You might also want to exclude certain files from prettier checks. Just place a .prettierignore configuration file in project’s root folder. Here’s my preferrence:



To manually run a prettier, just enter:

npx prettier --write "**/*"

CAUTION: The --write parameter will directly change your files. Having a clean commit state before you do that it’s a good idea so you can revert any changes that did not work out well (this can happen).

To format only specific file-types of your project, you can run (e.g):

npx prettier --write "**/*.{ts, html}"

You can also launch it for specific files. e.g.:

npx prettier --write "src/app/app.component.ts"

pretty-quick and husky

Having to run tslint and prettier manually each time you wish to commit, is a real burden. And is almost sure that it cannot be effectively enforced just by telling your colleagues to respect the policy and run these tools themselves each time.

That is why we need to enforce these rules automatically, before committing files. Code should be automatically formatted and if it does not follows our best practices, the commit should stop.

Welcome, husky package. It allows you to automatically run your script within git life-cycle hooks like pre-commit and pre-push.

But then again running these checks enforcement on the entire code base each time, is a waste of time, resources. And it messses up commits.

Welcome, pretty-quick: It identifies which files have changed and allow applying prettier fixes only on those.


  1. install pretty-quick: npm install --save-dev pretty-quick
  2. install husky: npm install --save-dev husky
  3. Configure husky to run before commits. Add the following to package.json
    "husky": {
    "hooks": {
    "pre-commit": "pretty-quick --staged && ng lint"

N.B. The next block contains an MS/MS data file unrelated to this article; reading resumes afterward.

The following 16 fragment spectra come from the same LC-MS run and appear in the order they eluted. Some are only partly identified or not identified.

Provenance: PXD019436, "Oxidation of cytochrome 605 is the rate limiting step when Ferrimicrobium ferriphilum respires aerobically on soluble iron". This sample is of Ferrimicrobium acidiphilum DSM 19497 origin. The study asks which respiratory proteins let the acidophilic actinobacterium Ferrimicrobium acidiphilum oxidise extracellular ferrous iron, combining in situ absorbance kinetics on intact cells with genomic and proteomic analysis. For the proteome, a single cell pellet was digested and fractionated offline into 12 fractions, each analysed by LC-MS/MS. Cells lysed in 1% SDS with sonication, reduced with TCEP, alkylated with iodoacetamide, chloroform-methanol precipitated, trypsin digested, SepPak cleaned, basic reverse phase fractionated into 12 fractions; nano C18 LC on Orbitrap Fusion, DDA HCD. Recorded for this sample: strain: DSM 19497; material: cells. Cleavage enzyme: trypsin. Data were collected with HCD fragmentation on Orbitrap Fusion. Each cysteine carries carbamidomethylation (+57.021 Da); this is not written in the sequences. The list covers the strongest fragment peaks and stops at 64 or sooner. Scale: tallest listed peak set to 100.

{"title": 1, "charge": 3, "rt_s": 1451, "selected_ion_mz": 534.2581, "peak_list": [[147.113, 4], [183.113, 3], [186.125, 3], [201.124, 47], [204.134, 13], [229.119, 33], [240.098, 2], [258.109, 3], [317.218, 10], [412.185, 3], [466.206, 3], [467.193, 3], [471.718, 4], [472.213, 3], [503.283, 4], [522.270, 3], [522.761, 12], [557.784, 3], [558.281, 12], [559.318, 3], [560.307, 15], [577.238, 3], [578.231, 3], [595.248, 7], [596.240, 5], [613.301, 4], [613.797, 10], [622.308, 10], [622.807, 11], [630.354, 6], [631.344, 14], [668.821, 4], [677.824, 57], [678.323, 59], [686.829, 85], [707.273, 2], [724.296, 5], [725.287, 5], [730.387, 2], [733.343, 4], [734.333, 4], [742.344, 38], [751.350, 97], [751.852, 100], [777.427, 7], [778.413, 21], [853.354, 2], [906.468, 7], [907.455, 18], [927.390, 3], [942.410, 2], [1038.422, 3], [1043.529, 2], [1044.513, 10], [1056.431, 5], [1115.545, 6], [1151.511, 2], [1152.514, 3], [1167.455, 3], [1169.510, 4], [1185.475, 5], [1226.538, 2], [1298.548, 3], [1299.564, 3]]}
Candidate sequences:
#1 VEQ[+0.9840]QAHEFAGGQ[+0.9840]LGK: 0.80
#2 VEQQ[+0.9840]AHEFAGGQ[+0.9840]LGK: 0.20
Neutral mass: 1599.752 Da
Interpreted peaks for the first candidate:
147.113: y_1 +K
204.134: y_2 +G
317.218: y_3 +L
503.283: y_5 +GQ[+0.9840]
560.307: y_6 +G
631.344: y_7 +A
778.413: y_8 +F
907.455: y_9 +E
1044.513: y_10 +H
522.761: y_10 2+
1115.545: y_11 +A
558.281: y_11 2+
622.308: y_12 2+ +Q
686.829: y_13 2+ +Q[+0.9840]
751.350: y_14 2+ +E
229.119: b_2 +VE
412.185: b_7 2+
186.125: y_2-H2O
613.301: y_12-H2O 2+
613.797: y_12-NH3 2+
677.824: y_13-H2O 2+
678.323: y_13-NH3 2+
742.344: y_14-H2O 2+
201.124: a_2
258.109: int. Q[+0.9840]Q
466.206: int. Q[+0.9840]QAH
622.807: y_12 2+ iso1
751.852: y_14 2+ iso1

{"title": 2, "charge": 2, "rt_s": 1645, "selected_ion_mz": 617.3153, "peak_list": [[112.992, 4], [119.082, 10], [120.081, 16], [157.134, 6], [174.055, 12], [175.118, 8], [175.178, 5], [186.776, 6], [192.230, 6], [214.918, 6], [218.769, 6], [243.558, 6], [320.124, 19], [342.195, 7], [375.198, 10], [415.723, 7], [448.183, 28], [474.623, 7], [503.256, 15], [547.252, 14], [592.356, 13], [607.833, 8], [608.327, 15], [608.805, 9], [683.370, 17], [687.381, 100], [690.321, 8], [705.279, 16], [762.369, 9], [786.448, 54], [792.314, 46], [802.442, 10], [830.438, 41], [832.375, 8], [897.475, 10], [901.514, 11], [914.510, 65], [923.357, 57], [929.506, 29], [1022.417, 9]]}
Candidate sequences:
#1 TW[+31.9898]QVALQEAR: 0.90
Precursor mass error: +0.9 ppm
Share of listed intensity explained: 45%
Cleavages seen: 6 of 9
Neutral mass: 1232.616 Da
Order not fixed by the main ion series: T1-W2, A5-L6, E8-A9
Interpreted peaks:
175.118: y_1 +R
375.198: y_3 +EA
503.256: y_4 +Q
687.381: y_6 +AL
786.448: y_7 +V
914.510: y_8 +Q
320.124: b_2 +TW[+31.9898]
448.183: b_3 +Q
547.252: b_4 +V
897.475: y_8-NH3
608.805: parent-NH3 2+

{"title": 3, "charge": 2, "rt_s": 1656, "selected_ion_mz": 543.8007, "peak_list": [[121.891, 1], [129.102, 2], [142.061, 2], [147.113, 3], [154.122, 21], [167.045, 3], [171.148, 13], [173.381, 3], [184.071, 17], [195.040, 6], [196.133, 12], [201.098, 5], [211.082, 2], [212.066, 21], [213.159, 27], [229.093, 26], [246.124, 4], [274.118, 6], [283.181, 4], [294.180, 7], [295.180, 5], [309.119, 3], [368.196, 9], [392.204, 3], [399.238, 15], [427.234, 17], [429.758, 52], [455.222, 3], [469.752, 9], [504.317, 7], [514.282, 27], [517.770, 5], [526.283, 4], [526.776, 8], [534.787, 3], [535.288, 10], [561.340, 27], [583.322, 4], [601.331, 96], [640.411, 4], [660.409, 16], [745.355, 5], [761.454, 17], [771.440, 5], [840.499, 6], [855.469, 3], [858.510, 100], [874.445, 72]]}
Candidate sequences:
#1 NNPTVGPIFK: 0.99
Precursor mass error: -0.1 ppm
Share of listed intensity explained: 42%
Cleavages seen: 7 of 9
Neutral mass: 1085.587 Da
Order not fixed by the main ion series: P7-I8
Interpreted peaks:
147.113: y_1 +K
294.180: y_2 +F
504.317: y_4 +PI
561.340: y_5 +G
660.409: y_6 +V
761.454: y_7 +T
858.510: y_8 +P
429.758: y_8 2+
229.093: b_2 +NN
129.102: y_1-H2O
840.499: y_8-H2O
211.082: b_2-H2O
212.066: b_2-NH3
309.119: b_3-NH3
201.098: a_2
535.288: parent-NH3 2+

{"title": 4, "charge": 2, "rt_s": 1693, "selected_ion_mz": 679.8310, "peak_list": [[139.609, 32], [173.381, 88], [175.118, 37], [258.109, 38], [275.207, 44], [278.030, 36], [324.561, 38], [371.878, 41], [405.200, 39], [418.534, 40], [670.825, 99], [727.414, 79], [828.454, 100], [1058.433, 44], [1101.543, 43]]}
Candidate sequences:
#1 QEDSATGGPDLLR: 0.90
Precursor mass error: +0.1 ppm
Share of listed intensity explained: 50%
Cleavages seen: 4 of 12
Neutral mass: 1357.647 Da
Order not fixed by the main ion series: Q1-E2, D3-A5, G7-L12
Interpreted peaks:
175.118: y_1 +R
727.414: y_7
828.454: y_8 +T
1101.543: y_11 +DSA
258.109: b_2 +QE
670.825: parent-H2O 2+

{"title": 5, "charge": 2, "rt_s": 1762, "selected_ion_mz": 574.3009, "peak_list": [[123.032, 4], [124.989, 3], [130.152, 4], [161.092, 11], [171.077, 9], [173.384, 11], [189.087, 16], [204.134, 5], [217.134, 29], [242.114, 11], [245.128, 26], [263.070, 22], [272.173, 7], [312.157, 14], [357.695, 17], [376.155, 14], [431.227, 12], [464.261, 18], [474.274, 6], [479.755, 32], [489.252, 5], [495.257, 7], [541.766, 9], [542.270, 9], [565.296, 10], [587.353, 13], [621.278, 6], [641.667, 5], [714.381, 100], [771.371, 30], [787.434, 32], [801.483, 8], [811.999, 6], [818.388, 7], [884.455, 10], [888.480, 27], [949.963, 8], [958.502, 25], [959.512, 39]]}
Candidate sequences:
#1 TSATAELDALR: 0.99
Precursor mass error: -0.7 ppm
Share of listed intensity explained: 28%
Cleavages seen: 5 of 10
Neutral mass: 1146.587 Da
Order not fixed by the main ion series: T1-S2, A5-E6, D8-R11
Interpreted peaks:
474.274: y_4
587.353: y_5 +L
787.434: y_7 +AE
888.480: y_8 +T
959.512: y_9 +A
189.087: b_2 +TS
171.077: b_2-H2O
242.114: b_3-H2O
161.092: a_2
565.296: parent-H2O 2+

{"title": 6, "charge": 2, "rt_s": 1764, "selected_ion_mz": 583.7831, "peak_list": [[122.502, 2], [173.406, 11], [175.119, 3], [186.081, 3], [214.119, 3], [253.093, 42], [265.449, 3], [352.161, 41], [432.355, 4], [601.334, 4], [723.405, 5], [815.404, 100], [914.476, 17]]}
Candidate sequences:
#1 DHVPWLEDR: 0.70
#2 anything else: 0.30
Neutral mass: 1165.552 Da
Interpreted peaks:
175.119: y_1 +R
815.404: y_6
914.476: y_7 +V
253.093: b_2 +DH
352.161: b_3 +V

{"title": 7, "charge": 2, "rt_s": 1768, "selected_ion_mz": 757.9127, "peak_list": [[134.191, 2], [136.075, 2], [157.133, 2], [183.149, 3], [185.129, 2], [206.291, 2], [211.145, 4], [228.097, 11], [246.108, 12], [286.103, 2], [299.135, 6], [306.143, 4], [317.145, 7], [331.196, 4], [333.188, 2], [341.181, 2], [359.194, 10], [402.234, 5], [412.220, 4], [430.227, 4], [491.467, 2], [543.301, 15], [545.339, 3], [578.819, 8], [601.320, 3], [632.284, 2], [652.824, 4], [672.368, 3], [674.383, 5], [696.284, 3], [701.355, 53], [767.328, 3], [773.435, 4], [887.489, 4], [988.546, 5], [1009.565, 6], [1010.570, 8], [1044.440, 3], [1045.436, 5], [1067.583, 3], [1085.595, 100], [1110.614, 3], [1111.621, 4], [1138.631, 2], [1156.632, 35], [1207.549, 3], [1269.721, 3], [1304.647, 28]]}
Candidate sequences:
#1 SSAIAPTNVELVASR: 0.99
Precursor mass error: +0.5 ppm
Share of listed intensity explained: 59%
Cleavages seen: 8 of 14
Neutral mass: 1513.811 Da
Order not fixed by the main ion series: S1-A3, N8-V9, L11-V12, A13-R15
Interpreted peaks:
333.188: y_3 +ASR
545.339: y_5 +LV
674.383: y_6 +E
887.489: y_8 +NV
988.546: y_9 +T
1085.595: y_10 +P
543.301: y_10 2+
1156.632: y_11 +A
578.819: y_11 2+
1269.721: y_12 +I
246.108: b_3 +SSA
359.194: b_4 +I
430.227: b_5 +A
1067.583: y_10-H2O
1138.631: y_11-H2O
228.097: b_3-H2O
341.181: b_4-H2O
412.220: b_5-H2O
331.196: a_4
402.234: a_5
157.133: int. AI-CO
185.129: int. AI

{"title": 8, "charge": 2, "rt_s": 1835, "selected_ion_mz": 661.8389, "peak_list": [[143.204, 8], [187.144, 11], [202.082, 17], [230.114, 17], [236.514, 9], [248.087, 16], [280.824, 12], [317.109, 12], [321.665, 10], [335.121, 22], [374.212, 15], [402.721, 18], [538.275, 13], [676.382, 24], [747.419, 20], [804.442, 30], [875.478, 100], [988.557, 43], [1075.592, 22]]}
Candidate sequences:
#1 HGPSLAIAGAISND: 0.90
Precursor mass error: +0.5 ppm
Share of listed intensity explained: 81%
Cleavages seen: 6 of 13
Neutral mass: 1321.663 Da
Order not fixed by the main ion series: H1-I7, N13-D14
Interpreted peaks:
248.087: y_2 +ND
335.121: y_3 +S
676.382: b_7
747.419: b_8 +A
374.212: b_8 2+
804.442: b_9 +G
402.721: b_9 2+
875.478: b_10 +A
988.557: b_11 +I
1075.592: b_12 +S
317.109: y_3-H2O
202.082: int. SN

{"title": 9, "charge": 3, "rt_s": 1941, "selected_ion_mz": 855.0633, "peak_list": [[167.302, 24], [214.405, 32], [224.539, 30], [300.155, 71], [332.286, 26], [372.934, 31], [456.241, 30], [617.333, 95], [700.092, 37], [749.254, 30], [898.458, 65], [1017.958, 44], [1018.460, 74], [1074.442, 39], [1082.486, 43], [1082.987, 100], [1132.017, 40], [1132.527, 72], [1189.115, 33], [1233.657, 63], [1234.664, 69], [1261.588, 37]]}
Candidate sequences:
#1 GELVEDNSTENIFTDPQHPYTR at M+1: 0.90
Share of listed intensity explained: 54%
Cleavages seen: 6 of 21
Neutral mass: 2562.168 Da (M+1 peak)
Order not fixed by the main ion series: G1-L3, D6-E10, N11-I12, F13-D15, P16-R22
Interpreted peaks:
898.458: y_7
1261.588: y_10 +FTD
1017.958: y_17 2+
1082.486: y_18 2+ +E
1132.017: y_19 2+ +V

So before each commit:

  1. prettier will format the changed files automatically re-stage them.
  2. Then ng lint will run. If the code does not comply with the rules, then the commit will be stopped.

Otherwise the commit will procced as normal.

VSCode Plugins

As we mentioned earlier, it is much more efficient if you have the above mentioned checkes real-time while you are writing your code. Fortunately there are corresponding VSCode plugins to do exactly that. Here are my recommendations.

TSLint and codelyzer.

It performs tslint analysis based on the files you are editing. Just install the plugin and you are set for the tslint part.

For enabling also the codelyzer rules for VSCode: Open Code > Preferences > User Settings, and enter the following lines:

“tslint.rulesDirectory”: “./node_modules/codelyzer”,
“typescript.tsdk”: “node_modules/typescript/lib”


It will suggest code format corrections in real-time. It binds to Format Document command of VSCode - Right-click menu in the file contents you are editing - and formats based on your prettier rules the entire document you are working on.

Angular specific plugins

The following plugins are Angular specific and they are also recommended by Angular guru John Papa.

And the following are also a very useful.


As mentioned above, these are personal recommendations. They are not ‘written in stone’, and I expect some of those to change over time as I bump onto cases that need fine-tunning. I will be updating this post accordingly.

Happy Angular coding !